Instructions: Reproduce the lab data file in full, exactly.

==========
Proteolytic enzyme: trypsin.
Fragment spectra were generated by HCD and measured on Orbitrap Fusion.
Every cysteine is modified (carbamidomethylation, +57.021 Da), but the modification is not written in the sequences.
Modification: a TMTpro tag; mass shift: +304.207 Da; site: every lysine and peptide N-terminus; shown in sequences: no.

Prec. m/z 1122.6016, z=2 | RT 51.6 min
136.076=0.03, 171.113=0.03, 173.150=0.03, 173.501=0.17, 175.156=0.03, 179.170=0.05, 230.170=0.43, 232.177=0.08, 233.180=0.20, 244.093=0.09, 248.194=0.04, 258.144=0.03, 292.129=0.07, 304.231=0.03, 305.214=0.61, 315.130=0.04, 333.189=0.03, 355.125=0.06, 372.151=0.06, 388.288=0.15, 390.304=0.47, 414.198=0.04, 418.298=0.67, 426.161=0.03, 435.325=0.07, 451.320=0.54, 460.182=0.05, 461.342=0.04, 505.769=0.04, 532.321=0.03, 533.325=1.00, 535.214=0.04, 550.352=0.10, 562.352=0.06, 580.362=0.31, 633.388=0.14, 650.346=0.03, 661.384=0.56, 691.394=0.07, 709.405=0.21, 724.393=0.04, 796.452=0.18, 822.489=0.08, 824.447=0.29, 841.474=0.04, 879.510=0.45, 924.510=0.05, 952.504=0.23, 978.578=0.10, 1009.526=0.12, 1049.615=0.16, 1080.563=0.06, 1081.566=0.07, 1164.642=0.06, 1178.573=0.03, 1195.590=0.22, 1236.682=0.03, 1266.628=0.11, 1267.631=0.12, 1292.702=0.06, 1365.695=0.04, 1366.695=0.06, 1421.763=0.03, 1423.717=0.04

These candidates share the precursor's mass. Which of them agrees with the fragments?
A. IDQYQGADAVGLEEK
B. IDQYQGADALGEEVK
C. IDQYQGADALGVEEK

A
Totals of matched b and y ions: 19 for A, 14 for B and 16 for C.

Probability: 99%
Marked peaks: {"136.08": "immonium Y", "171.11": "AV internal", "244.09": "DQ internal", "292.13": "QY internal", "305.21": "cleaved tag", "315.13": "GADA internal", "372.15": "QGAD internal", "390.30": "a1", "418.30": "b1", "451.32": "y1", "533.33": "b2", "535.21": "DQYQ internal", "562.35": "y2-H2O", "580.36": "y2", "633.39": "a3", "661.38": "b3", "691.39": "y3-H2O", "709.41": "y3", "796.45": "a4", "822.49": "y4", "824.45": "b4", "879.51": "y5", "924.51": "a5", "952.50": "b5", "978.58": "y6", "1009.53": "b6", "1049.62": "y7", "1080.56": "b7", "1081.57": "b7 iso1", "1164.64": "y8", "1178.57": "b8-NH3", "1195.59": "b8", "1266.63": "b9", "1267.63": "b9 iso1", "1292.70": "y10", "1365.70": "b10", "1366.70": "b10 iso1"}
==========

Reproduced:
Proteolytic enzyme: trypsin.
Fragment spectra were generated by HCD and measured on Orbitrap Fusion.
Every cysteine is modified (carbamidomethylation, +57.021 Da), but the modification is not written in the sequences.
Modification: a TMTpro tag; mass shift: +304.207 Da; site: every lysine and peptide N-terminus; shown in sequences: no.

Prec. m/z 1122.6016, z=2 | RT 51.6 min
136.076=0.03, 171.113=0.03, 173.150=0.03, 173.501=0.17, 175.156=0.03, 179.170=0.05, 230.170=0.43, 232.177=0.08, 233.180=0.20, 244.093=0.09, 248.194=0.04, 258.144=0.03, 292.129=0.07, 304.231=0.03, 305.214=0.61, 315.130=0.04, 333.189=0.03, 355.125=0.06, 372.151=0.06, 388.288=0.15, 390.304=0.47, 414.198=0.04, 418.298=0.67, 426.161=0.03, 435.325=0.07, 451.320=0.54, 460.182=0.05, 461.342=0.04, 505.769=0.04, 532.321=0.03, 533.325=1.00, 535.214=0.04, 550.352=0.10, 562.352=0.06, 580.362=0.31, 633.388=0.14, 650.346=0.03, 661.384=0.56, 691.394=0.07, 709.405=0.21, 724.393=0.04, 796.452=0.18, 822.489=0.08, 824.447=0.29, 841.474=0.04, 879.510=0.45, 924.510=0.05, 952.504=0.23, 978.578=0.10, 1009.526=0.12, 1049.615=0.16, 1080.563=0.06, 1081.566=0.07, 1164.642=0.06, 1178.573=0.03, 1195.590=0.22, 1236.682=0.03, 1266.628=0.11, 1267.631=0.12, 1292.702=0.06, 1365.695=0.04, 1366.695=0.06, 1421.763=0.03, 1423.717=0.04

These candidates share the precursor's mass. Which of them agrees with the fragments?
A. IDQYQGADAVGLEEK
B. IDQYQGADALGEEVK
C. IDQYQGADALGVEEK

A
Totals of matched b and y ions: 19 for A, 14 for B and 16 for C.

Probability: 99%
Marked peaks: {"136.08": "immonium Y", "171.11": "AV internal", "244.09": "DQ internal", "292.13": "QY internal", "305.21": "cleaved tag", "315.13": "GADA internal", "372.15": "QGAD internal", "390.30": "a1", "418.30": "b1", "451.32": "y1", "533.33": "b2", "535.21": "DQYQ internal", "562.35": "y2-H2O", "580.36": "y2", "633.39": "a3", "661.38": "b3", "691.39": "y3-H2O", "709.41": "y3", "796.45": "a4", "822.49": "y4", "824.45": "b4", "879.51": "y5", "924.51": "a5", "952.50": "b5", "978.58": "y6", "1009.53": "b6", "1049.62": "y7", "1080.56": "b7", "1081.57": "b7 iso1", "1164.64": "y8", "1178.57": "b8-NH3", "1195.59": "b8", "1266.63": "b9", "1267.63": "b9 iso1", "1292.70": "y10", "1365.70": "b10", "1366.70": "b10 iso1"}